Letter to a Lost Writer
Dear Sixteen-Year-Old Nichelle,
I could use this opportunity to warn you about the boys in your future who will inevitably break your heart, or I could give you a hint on how to pass your driver’s license test the first time. Instead, I want to speak to you about your present situation, from one writer to another.
There were once times I stayed up too late on school nights, tucked into my comfortable bed with only a small reading light to brighten the room enough so I could see the computer on my lap. The two AM silence was filled by the rapid clicking of my keyboard because I would not dare to stop writing, in fear I would lose the story once I shut my eyes. There were nights that I spent hours convincing myself to sleep, only to turn my light on every hour or so because I could not get a story out of my head. Those nights, I became obsessed with the art of writing, and I found myself thinking about it in every waking second. I am sure you remember those nights, too. Do you wish you had the same energy as you used to?
At fifteen years old, you finished writing a novel. For the past year, you have obsessed about publishing it, spending all your time editing that one novel, but you are tired of reading the same work over and over. I know you are incredibly proud of writing a 130,000-word manuscript while in high school, and you love the characters and storyline more than you value your sanity. Your family and friends tell you to move on to a new manuscript, but you are determined to publish this book, filled with all your blood, sweat, and tears, and all the other overused metaphors you put in your writing. You swear that you will get this book published, and you will never give up on it.
I hate to tell you this, but we were wrong. Do not get discouraged now; I have the secrets that will unlock all the answers for which you are searching. That book, no matter how much you long to see it sit on the shelf at Barnes & Noble, does not hold the key, but your energy does.
In high school, I told people I was not really a writer yet because I had not met my goals. Now I would say I was not really a writer because I had not written something new that sparked my creative energy since the end of my freshman year. I determined that being a writer was a goal; it became a destination that, if I just worked hard and long enough at, I would eventually be able to find. I would declare myself a writer after reaching publication, after reaching the light at the end of the dark tunnel of editing that manuscript. I forced my creativity away because I was so set on publishing this specific story. I did not consciously realize I had suppressed my writing abilities until I was able to break down my barriers and begin another manuscript. When I finally moved on from the story that I spent four years writing and editing, I had to tune out your screams that we could still get it published.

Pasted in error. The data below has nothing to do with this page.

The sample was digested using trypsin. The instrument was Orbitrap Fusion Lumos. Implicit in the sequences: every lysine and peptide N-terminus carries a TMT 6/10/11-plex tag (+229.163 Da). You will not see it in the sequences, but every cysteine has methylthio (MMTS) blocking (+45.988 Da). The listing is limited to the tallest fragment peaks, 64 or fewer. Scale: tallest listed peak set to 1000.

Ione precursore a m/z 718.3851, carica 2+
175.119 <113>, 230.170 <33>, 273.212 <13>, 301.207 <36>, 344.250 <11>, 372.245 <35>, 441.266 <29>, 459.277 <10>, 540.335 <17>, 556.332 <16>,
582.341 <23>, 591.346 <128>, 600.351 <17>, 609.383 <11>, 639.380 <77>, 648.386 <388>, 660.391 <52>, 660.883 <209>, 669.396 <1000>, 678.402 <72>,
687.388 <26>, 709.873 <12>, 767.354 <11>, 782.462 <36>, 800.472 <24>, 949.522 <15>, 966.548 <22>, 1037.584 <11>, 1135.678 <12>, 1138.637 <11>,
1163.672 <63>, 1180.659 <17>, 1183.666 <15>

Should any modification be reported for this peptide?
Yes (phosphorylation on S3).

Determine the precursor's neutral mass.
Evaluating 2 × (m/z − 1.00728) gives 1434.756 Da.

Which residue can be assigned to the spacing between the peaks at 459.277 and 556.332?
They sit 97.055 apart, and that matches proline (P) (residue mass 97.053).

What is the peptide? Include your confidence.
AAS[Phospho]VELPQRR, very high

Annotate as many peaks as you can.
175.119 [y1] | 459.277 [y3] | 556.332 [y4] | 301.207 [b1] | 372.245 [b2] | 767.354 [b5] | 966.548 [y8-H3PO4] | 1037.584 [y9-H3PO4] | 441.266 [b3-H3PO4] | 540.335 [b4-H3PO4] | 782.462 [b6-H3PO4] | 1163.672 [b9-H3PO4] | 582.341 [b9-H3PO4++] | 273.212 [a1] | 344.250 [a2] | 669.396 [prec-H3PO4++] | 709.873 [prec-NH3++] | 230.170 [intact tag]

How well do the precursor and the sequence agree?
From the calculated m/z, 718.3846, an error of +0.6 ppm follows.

I also hate to tell you, but I am now twenty-one years old, ready to graduate with a bachelor’s degree in five months, and I still have not published a novel. In your head, you think you are a failure if you do not get a novel published before you graduate high school because everyone told you they thought you could. Other people dismiss your dreams because most authors do not get published until later in life. I understand why you are upset; I want to be published, too.
However, since graduating from high school, I have been able to find something more meaningful than being a published author. I have found comfort in my creativity and a new, safe space for me to explore it without the need for that crazy ambition that kept me chained to a manuscript that had the life beaten out of it.
Through my journey of writing in college, I found that being a writer is not a goal to meet; it is an identity. I can identify myself as a writer whether I have been published, whether I have met my goals. Being a writer is a state of mind, and my creativity has improved without having the hardcover book as proof of my identity.
There are nights that I dream about my books again. I spend my days working and studying, but I use every free moment possible to let my writing take over. I write short stories and poetry, the things you never wasted your time with because that took your eye off the prize, but that is what you needed. The prize is a goal that will keep you off track to becoming a real writer. Success is defined in many ways, and it is right around the corner.
Guess what? You will publish a short story at twenty years old.
In the last year, I have been able to let my creativity soar, and my hobby has once again become enjoyable instead of my obligatory obsession. That is what makes me a better writer, by allowing myself freedom in exploring something new, letting my mind roam wild. I had normalized keeping my creativity locked inside a cage, trying to tame it so I could be driven to success. Our stories are not meant to be safe, though. They are meant to lead us away into a world where the impossible happens.
With that in mind, I do not want you to lose your ambition; we need that in this life. Instead, I want you to learn to relax and let your heart guide you out of this rut. Do not let the idea of publication possess you into someone you are not. We will get there some day. For now, just enjoy being a writer.
Though I remember those anxiety-filled days well, I am not worried about you. You will figure it out. At twenty-one years old, you will break through your barriers and remember why you were passionate about writing to begin with. The creativity will fill you up, and you will not let it leave you this time. You will hold on tight.